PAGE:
Some people are familiar with the Tohu Whenua programme (currently operating in Te Tai Tokerau Northland, Otago and Te Tai Poutini West Coast) that connects New Zealanders to our unique heritage by promoting significant historical and cultural sites. These are the sites that have shaped Aotearoa as it is today and on the Central Otago Touring Route you will come across plenty of them – the Bannockburn Sluicings, TSS Earnslaw, Arrowtown, Kawarau Suspension Bridge, the Otago Central Rail Trail, Hayes Engineering Works and Homestead (a must-see), Dunedin Railway Station, Olveston, and Larnach Castle.

The historic Larnach Castle

For the wine lovers (actually beer and spirits too)

Wine lovers are pretty well catered for in this region and with 50 cellar doors you’ll never be far from a good glass of pinot – and other varietals of course. In addition to the well-known wineries of Gibbston and Central Otago there are some great beer options too: Canyon Brewing in Queenstown, Cargo at Gantley’s or Waitiri Creek, The Victoria Store Brewery at Oliver’s in Clyde and Ferris Road in Alexandra. Dunedin of course has Emerson’s, Speight’s, Arc Brewing, Noisy and Steamer Basin. And if you like hunting out local spirits don’t miss No. 8 Distillery, Sandymount and Dunedin Craft Distillers and Broken Heart Gin Garden in Arthurs Point. Always make sure you plan for safe driving if you want to visit these places; even tastings can put you over the limit.

Driving the King Country
Enjoy the wines at Bannockburn

For scenery seekers

The scenery transitions on the Central Otago Touring Route will blow your mind and you’ll soon see why Jane Campion chose to film Power of the Dog there, especially in the sparsely populated, grassy plains and rocky mountains around the Maniatoto. One moment you’re motoring past green paddocks dotted with sheep, the next you could swear you’re in Montana with that big-sky-barrenlandscape-drama. It’s guaranteed the sight of the peaks between Ōtūrehua and Naseby will take your breath away as you journey down the vast winding highway framed in varying golden huees and the Kawarau gorge and Lake Dunstan are the mountain-meets-lake (or river) scenes of your dreams. You’ll struggle not to wants to stop the motorhome every five seconds to take yet another photo. In Middlemarch you’ll find a landscape that could be straight out of a sci-fi film with otherworldly rock sentinels dotting the landscape – you almost feel like an alien could pop over the top of any of them. In short, you won’t have a lack things to look at out the window.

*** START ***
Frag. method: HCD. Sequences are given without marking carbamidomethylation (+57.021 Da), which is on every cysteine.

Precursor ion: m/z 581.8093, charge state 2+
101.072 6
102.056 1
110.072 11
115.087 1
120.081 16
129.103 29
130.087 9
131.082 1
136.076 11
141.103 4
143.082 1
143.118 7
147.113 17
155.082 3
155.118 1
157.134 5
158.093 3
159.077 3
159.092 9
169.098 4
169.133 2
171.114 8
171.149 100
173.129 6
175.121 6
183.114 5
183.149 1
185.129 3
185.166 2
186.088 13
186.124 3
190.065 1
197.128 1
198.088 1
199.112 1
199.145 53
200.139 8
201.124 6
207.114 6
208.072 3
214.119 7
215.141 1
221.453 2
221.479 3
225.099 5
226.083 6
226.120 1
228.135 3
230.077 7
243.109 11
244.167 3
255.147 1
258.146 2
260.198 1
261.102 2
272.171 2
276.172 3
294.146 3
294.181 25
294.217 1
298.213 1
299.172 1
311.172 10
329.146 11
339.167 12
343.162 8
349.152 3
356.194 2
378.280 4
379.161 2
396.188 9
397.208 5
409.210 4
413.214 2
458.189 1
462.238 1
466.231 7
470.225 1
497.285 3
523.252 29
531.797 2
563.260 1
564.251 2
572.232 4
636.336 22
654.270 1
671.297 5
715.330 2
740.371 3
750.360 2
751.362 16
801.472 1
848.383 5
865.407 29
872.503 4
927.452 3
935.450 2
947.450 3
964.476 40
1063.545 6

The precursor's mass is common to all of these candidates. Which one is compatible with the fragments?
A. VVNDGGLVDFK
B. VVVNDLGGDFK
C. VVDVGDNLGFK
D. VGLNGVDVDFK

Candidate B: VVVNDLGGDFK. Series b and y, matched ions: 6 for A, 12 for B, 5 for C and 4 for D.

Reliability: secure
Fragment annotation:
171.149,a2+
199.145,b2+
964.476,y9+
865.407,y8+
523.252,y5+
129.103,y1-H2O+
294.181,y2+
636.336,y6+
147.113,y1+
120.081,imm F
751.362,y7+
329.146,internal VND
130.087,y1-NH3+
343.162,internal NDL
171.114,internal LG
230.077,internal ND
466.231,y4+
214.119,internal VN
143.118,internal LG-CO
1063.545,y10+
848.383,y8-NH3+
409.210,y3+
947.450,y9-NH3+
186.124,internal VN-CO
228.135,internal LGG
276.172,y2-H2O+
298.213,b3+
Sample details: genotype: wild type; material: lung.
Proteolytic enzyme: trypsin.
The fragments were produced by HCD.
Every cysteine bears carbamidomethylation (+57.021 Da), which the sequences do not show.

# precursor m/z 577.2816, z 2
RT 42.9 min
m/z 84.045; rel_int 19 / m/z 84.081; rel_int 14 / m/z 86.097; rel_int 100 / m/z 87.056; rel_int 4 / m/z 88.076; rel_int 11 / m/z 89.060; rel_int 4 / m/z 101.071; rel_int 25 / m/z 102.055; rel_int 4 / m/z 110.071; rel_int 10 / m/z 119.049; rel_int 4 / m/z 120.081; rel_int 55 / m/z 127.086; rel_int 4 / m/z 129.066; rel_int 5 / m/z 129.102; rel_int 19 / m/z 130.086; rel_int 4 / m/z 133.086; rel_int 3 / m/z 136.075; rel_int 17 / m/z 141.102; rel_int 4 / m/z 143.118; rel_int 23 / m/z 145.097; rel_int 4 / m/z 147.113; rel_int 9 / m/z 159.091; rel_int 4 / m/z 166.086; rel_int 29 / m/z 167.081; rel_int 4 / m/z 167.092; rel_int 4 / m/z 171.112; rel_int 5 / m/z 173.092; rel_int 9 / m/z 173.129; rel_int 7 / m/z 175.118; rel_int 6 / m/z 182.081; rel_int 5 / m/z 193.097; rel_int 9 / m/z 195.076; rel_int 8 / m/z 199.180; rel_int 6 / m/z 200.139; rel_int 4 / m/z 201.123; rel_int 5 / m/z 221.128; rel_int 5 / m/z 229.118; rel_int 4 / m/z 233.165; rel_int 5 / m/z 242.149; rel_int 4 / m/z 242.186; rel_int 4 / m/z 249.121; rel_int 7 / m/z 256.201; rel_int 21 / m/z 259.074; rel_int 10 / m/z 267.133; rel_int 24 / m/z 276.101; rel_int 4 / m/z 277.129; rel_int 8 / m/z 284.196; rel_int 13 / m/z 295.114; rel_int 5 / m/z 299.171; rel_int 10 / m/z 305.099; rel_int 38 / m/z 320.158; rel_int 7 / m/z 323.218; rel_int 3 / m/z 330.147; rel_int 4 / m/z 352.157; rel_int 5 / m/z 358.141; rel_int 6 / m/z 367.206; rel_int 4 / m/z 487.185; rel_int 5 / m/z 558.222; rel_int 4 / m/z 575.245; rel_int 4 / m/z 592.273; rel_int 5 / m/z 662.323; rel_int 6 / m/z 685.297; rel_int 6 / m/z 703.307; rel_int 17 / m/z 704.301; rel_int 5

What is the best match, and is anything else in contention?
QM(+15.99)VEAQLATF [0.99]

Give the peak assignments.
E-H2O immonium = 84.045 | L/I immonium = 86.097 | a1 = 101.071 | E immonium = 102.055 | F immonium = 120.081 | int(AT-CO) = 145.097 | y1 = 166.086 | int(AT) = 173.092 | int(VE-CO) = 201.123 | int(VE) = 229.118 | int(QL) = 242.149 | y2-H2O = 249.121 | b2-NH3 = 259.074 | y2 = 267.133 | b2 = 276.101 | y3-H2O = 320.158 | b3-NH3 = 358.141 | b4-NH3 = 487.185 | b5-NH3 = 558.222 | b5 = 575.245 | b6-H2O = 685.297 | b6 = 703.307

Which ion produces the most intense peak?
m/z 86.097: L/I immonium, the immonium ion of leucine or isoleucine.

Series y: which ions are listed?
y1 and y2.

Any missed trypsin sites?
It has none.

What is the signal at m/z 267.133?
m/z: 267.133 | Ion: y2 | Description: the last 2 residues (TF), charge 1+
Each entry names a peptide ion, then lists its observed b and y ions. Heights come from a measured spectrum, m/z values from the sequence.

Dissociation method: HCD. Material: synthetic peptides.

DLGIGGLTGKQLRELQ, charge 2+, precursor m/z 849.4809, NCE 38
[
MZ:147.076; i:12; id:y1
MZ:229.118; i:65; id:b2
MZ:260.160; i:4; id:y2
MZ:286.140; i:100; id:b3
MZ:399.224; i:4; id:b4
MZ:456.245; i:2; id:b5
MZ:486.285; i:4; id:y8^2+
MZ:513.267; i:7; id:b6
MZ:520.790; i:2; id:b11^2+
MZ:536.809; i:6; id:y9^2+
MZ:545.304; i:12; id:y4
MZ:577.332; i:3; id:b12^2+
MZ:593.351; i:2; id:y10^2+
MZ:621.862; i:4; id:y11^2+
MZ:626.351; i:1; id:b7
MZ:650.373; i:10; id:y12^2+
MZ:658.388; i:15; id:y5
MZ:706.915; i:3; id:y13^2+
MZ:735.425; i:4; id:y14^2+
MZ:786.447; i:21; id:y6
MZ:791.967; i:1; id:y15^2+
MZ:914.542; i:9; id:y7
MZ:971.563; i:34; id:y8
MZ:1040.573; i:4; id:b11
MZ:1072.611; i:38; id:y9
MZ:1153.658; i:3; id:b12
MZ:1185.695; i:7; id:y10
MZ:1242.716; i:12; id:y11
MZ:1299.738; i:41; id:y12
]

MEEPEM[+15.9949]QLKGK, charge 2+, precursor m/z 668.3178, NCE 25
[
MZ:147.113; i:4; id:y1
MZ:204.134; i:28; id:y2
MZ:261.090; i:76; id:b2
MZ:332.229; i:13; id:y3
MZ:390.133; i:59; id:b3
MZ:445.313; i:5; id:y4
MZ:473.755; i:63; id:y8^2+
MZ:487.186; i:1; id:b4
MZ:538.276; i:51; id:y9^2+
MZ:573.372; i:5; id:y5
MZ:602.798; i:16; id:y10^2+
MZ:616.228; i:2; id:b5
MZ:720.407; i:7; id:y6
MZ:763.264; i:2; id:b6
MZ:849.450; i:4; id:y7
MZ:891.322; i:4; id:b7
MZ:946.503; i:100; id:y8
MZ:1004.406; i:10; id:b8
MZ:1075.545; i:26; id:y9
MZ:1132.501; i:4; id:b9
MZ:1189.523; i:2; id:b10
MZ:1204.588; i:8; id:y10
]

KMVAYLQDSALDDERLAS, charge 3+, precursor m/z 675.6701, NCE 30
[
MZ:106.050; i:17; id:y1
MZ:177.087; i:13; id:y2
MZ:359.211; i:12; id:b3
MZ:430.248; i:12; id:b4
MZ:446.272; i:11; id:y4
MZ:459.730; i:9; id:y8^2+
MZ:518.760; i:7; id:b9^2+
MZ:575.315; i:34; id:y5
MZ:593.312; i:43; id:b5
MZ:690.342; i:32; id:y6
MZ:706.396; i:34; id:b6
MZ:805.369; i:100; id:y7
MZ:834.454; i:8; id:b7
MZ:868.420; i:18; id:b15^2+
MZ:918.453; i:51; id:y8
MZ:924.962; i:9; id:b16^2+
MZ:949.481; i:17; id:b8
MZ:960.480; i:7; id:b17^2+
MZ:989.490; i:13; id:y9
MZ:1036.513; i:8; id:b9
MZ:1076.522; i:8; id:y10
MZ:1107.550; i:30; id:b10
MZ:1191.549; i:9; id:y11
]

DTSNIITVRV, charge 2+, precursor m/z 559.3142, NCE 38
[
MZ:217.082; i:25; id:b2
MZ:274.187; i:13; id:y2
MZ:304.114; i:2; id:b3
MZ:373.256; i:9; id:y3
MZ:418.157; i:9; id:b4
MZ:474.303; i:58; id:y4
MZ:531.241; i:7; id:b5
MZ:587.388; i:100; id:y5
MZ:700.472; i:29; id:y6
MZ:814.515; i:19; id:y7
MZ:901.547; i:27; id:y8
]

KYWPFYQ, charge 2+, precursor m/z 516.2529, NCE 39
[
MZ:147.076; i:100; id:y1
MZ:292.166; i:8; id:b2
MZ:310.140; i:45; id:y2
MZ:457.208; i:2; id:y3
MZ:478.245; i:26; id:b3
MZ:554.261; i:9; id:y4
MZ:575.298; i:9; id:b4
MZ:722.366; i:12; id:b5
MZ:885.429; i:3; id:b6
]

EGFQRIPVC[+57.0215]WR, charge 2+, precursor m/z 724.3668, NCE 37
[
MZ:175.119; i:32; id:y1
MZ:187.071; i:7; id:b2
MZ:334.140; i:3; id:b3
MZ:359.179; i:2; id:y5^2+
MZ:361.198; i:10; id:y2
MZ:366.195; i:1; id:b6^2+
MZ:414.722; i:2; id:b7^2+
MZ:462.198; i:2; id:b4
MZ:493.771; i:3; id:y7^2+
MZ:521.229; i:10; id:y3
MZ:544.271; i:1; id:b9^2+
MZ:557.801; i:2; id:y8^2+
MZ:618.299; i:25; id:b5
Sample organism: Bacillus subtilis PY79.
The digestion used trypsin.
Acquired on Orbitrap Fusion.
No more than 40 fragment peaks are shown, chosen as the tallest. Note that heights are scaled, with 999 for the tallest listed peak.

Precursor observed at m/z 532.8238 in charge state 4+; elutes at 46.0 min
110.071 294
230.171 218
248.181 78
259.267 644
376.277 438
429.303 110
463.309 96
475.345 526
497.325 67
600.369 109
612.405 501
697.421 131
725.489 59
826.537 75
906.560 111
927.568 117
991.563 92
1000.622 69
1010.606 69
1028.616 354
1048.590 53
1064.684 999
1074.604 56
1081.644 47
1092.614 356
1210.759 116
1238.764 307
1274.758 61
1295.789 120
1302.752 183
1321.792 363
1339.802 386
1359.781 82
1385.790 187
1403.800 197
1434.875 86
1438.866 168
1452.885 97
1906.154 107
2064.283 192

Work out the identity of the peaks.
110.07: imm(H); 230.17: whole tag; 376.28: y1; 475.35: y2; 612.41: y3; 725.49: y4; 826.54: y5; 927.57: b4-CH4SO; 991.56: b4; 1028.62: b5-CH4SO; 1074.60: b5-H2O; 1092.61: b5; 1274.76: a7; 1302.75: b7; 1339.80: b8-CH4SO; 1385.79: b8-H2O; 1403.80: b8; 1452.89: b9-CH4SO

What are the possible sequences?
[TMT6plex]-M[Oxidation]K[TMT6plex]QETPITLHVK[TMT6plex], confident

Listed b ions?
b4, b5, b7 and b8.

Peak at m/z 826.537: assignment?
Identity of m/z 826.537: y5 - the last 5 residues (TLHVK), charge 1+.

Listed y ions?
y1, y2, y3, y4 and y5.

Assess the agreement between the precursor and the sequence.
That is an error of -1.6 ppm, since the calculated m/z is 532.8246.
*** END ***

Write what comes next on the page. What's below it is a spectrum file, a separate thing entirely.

Drink in the scenery at St Bathans

Delightful detours

While there is plenty to see on the touring route itself there are also great detours you should take if time allows. We’ve mentioned beautiful St Bathans above, but Naseby is also worth seeing: have a go at curling at its international-grade arena, eat at the Royal Naseby Hotel or hike many of the beautiful trails. A stop in Bannockburn is definitely worth it for its magical landscapes and incredible vineyards too. So before the last rays of summer fade (to be fair it’s pretty gorgeous with the autumn colours too), check out the Central Otago Touring Route. With the perfect mix of history, nature, cycling trails, great food and wine, you won’t regret it.

Find out more

• Check out for more information on the journey and:,, for what to do along the way

• Plus for Tohu Whenua sites of interest on the COTR

Content created in partnership with Tourism Central Otago


Grab a beer at Emersons Brewery in Dunedin